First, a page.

Creating an environment of optimal peace is not easy.  If it were, we would have been at peace more than eight percent of the time in our world's history.  However, creating an ideal environment of peace will generate positive results for the organization.

A New Social Contract

The current structural inequities and short-term thinking in manufacturing need to shift to create the vision of a just world where all global citizens can meet their basic needs.  We need to develop a new social contract where equity is a priority, and there is a shift to long-term thinking requires the adoption of five principles:

1. Stakeholder capitalism – Shifting to a multi-stakeholder model that shifts from short-term profit maximization to long-term value creation of all stakeholders.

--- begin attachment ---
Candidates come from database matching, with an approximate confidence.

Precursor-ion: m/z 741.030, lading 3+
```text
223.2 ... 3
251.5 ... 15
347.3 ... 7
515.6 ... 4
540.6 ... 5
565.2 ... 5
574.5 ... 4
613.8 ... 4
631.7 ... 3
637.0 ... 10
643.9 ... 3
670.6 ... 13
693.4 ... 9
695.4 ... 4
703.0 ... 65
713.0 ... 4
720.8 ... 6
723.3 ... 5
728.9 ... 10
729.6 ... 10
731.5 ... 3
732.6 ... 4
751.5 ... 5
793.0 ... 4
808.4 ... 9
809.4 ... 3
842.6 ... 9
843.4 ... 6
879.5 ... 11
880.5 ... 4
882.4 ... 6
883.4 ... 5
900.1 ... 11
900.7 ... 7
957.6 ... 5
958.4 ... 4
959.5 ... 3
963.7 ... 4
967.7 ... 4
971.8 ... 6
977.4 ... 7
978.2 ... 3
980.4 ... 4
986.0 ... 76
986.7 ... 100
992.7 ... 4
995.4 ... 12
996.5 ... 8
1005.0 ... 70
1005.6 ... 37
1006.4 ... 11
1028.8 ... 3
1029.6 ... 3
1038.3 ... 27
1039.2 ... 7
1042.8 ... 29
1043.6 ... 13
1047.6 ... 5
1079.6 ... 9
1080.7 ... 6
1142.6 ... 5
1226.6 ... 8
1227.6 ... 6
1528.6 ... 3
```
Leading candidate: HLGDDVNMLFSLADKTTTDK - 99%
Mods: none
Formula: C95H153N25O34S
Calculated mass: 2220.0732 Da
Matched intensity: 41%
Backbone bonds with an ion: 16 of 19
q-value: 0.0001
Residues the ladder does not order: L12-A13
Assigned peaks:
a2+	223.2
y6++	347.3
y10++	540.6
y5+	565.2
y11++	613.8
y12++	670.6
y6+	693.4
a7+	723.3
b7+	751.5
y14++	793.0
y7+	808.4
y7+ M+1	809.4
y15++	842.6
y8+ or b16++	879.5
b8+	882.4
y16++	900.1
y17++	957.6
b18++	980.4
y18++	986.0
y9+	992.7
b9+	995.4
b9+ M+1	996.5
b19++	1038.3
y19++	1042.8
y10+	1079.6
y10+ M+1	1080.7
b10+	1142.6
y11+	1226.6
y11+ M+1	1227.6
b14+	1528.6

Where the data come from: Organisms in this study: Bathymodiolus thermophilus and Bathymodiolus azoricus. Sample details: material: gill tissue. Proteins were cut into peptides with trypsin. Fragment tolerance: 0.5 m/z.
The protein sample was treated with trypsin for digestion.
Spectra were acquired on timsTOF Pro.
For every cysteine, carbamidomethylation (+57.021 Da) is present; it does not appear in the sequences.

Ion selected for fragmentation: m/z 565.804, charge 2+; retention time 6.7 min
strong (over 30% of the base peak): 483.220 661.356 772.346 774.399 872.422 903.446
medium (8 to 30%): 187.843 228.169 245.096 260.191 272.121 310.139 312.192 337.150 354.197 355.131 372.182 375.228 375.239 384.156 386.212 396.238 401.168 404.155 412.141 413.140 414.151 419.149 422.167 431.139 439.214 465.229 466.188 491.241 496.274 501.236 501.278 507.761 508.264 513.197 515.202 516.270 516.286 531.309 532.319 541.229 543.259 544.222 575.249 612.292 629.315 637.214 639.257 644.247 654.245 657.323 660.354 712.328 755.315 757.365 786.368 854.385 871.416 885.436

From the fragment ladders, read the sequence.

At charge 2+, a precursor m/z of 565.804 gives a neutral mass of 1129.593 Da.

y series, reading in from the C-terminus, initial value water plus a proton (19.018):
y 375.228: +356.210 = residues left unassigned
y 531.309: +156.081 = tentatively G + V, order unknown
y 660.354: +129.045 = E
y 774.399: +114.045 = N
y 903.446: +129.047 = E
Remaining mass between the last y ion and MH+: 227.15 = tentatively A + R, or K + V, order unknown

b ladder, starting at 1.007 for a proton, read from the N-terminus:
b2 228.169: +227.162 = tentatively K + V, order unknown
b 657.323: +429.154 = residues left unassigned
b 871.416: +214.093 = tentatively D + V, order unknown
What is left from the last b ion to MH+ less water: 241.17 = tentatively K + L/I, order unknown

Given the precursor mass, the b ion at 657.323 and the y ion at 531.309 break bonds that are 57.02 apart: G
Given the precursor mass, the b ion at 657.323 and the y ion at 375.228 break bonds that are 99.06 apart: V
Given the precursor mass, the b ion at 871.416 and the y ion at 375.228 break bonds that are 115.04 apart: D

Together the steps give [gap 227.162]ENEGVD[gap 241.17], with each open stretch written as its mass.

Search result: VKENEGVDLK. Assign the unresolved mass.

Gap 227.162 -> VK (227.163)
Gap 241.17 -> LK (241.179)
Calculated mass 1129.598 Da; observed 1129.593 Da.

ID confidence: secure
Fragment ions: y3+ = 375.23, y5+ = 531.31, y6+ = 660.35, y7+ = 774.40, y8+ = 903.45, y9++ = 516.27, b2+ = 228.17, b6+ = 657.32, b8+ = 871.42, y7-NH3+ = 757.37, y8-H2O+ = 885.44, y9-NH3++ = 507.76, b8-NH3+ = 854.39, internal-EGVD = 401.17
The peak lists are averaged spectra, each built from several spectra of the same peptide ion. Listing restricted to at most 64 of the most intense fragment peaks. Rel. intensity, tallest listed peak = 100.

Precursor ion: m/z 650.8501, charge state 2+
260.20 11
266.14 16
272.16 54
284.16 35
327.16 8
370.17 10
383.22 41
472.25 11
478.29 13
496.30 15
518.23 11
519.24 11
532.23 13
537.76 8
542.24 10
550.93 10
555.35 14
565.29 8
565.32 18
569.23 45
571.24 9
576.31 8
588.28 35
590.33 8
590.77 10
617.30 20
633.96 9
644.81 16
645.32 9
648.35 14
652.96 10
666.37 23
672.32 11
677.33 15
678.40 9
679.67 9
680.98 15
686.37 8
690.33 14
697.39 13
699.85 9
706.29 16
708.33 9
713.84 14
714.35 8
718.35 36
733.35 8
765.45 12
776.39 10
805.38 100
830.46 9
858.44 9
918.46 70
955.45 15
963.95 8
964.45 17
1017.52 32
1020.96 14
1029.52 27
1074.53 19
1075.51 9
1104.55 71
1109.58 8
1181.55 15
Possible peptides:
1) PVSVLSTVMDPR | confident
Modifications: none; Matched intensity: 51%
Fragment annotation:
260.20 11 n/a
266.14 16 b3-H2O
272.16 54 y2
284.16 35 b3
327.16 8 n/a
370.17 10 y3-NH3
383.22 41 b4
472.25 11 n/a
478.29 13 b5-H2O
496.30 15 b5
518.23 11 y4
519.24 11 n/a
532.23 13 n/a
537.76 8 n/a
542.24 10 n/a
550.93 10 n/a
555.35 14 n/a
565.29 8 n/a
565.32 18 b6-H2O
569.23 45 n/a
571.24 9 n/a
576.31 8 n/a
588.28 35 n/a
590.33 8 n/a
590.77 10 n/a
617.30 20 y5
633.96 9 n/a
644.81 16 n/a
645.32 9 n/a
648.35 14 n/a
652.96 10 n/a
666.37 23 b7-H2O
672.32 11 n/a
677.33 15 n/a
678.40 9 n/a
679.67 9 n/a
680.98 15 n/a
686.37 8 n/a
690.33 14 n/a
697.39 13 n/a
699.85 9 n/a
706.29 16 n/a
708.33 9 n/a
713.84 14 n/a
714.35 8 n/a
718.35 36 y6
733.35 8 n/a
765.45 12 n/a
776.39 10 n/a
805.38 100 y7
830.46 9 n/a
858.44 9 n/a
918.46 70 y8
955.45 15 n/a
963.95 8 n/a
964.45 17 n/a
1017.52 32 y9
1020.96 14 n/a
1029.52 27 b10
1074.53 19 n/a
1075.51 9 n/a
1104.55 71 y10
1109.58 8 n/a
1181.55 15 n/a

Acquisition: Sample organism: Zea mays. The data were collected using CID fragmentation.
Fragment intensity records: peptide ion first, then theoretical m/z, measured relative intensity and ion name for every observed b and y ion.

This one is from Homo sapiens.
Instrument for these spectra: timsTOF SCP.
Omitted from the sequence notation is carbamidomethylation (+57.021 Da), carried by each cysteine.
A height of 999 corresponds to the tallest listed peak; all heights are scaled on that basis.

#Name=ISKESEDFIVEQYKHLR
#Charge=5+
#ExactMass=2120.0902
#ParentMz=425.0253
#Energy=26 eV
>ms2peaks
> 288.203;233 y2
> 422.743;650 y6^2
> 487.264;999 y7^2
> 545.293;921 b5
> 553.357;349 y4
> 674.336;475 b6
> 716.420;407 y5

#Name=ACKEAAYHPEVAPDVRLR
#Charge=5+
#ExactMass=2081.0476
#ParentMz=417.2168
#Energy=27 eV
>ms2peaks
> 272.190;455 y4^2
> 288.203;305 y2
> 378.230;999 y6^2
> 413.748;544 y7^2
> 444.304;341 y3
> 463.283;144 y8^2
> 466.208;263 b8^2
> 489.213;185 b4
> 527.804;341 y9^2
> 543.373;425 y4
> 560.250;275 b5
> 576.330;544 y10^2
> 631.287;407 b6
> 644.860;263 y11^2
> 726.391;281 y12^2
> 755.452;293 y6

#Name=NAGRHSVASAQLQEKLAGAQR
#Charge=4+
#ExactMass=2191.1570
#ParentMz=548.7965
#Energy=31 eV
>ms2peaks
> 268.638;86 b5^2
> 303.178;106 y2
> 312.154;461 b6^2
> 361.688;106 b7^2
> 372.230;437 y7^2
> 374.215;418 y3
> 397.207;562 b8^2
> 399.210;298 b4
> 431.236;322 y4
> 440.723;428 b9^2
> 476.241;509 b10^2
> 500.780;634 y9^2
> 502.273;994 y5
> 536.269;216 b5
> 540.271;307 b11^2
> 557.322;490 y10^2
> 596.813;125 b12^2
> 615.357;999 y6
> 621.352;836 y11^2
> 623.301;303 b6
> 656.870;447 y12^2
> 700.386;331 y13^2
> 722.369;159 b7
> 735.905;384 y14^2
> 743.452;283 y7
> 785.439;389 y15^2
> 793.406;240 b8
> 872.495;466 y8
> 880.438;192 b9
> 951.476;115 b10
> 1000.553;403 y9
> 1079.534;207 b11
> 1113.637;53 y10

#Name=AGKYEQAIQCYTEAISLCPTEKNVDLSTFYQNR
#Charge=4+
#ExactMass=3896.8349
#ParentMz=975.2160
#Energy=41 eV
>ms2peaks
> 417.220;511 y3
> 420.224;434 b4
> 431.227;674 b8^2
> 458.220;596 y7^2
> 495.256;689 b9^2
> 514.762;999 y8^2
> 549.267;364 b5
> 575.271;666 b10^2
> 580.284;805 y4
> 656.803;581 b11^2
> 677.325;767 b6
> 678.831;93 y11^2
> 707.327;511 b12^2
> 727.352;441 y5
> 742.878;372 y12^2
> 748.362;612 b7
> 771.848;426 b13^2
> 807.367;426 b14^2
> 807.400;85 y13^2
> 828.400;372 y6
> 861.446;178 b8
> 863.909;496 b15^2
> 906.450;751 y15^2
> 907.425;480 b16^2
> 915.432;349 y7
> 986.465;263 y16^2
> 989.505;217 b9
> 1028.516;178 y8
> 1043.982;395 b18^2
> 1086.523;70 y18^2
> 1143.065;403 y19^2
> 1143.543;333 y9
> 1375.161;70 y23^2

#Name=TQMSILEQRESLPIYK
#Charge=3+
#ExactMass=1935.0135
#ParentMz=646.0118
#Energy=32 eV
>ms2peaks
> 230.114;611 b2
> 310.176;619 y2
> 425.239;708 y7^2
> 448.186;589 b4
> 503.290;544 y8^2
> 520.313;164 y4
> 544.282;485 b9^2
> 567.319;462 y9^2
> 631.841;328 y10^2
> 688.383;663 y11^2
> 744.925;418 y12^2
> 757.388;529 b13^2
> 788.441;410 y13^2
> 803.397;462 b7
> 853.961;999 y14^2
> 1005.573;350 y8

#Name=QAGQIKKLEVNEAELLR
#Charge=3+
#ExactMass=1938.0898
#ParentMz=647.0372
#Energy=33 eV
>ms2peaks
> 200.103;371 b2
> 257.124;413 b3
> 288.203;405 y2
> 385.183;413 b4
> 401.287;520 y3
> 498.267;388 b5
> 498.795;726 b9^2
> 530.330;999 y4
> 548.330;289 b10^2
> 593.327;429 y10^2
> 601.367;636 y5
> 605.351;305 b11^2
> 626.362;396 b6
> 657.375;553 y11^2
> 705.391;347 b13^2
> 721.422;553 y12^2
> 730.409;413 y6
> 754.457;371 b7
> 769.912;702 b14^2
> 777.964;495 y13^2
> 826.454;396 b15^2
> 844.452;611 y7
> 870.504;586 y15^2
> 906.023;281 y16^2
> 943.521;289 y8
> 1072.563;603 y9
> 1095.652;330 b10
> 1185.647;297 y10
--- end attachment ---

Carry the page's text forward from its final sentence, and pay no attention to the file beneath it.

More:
2. Skill development and career pathways – Creation of a learning environment that allows employees to achieve sustainable livelihoods in alignment with workforce needs of the organization adaptable to an ever-changing competitive business environment.

3. Economic security and mobility – Establish a solid and modern economic and social safety net to ensure and promote mobility and security.

4. Just transitions to net-zero GHG emissions – Support for displaced people as the net-zero greenhouse economy requires the opportunity for employees to transition into high-quality green jobs.

5. Worker data protection – Implementing new technologies and strengthening existing ones to align them with the international human rights standards.

Many more opportunities exist to create an organizational impact that promotes greater social justice for internal and external stakeholders.  The critical point is to recognize the significant potential for the manufacturing sector to improve social justice around the world.

The Grow Together Program